However, it appeared that the nation had learnt a very little lesson from a disaster of such an enormous magnitude as continuous negligence and culpable carelessness had got to be a routine affair though efforts to curb this disturbing trend also gained strength with regularity thanks to the guts and initiatives of people like Medha Patekar, Vandana Shiva, Anil Agarwal etc. And the culmination of such efforts could be experienced through the events like the Narmada bachao Andolon which captured public attention and sympathy. With the onset of economic liberalisation more emphasis has been given to GDP growth and thus sacrificing, inter alia, environmental safeguards. It is, thanks to the efforts of the Environmentalists and the activists and the role sometimes played by the judiciary that all has not been lost by now.

Yet, the country has witnessed few major environmental disasters during the last decade ; not only India but also the neighbouring countries in this sub-continent have suffered great losses owing to environmental mishaps. One may consider the case of the after-effects of Tsunami in the Indian peninsula which could have been lessened had the mangroves in the coastal areas had been kept in tact; the same could be said in relation to the Mumbai flood in 2005 and the damages resulting from cyclone Aila that ravaged the coastal areas of West Bengal and cyclone Ceder that caused havoc in the coastal areas of Bangladesh and Myanmar, the earthquake that ravaged Sikkim a couple of years back, one of the main reasons of which was attributable to the building of dams in the high altitude, the recent cloud bursts in Ladakh and Uttranchal, the devastating flood in Pakistan in the last year, the avalanche in the Sweti river in Nepal etc.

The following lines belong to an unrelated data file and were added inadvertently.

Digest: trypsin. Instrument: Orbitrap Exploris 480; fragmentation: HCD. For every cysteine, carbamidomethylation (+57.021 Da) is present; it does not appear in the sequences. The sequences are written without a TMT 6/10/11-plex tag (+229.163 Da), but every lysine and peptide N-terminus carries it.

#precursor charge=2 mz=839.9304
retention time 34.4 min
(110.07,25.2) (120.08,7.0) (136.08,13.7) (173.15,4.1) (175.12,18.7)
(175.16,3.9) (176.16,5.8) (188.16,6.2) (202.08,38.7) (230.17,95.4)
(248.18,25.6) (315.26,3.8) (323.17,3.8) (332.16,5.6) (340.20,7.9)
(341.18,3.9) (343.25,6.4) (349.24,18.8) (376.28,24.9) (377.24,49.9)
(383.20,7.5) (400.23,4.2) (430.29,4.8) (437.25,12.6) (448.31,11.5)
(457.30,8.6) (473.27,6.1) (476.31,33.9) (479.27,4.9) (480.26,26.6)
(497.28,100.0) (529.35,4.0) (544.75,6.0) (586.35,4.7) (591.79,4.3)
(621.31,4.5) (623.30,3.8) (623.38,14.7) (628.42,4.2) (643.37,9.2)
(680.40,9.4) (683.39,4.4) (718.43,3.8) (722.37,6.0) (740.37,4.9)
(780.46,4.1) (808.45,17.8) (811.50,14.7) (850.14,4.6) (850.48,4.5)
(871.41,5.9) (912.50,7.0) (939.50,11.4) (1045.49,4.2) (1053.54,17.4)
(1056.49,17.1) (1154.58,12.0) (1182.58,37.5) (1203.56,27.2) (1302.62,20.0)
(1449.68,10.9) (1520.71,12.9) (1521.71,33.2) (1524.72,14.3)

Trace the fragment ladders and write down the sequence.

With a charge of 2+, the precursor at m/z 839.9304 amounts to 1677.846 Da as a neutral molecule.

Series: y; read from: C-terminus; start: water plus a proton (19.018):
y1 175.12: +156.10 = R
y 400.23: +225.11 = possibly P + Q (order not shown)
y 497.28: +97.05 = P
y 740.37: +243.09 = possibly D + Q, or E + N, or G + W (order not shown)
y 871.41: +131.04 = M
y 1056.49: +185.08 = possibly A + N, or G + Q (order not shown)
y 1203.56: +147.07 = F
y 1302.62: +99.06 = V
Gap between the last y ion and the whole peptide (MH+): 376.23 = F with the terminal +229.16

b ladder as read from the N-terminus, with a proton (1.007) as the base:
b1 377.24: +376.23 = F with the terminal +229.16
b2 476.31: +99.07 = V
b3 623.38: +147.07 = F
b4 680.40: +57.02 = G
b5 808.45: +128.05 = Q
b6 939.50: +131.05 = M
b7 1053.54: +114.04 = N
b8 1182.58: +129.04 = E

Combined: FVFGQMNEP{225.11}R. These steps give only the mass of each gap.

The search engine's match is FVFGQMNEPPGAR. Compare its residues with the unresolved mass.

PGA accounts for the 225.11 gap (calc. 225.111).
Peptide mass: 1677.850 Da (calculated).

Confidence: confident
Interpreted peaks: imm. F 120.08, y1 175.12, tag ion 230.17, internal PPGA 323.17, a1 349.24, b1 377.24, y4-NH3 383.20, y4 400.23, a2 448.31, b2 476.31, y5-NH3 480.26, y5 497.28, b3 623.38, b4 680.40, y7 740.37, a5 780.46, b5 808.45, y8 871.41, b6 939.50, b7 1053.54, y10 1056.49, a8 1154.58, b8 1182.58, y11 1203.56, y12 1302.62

It is not only the sudden disasters but also the chronic climatic changes have been contributing to many factors that may affect our lives slowly but persistently in severe ways (one may consider continual floods, droughts and consequent agricultural damages and consequent food crisis, warming in the atmosphere harming crop productivity, pestilence, health problems due to adverse climate causing lower productivity and thus loss in income and so on). And not only the humans but also the other forms of life will be adversely affected and the resultant effect on the biodiversity will jeopardise the entire web of life in the globe, if it has not already been under threat. One may, therefore, logically wonders what type of growth in economic terms the policy-makers are contemplating and for whose benefits! Will they be able to sustain the temporary gains in the longer-run? It seems, however, that the chance is very bleak.

Unless the present trend is checked or reversed the result will be an utter mess- economically, socially, politically and ecologically. The death-knell for this ancient and true civilisation would then remain only a matter to be awaited.

Deepak Agarwal MBA(ITBM) SCIT 2013-2015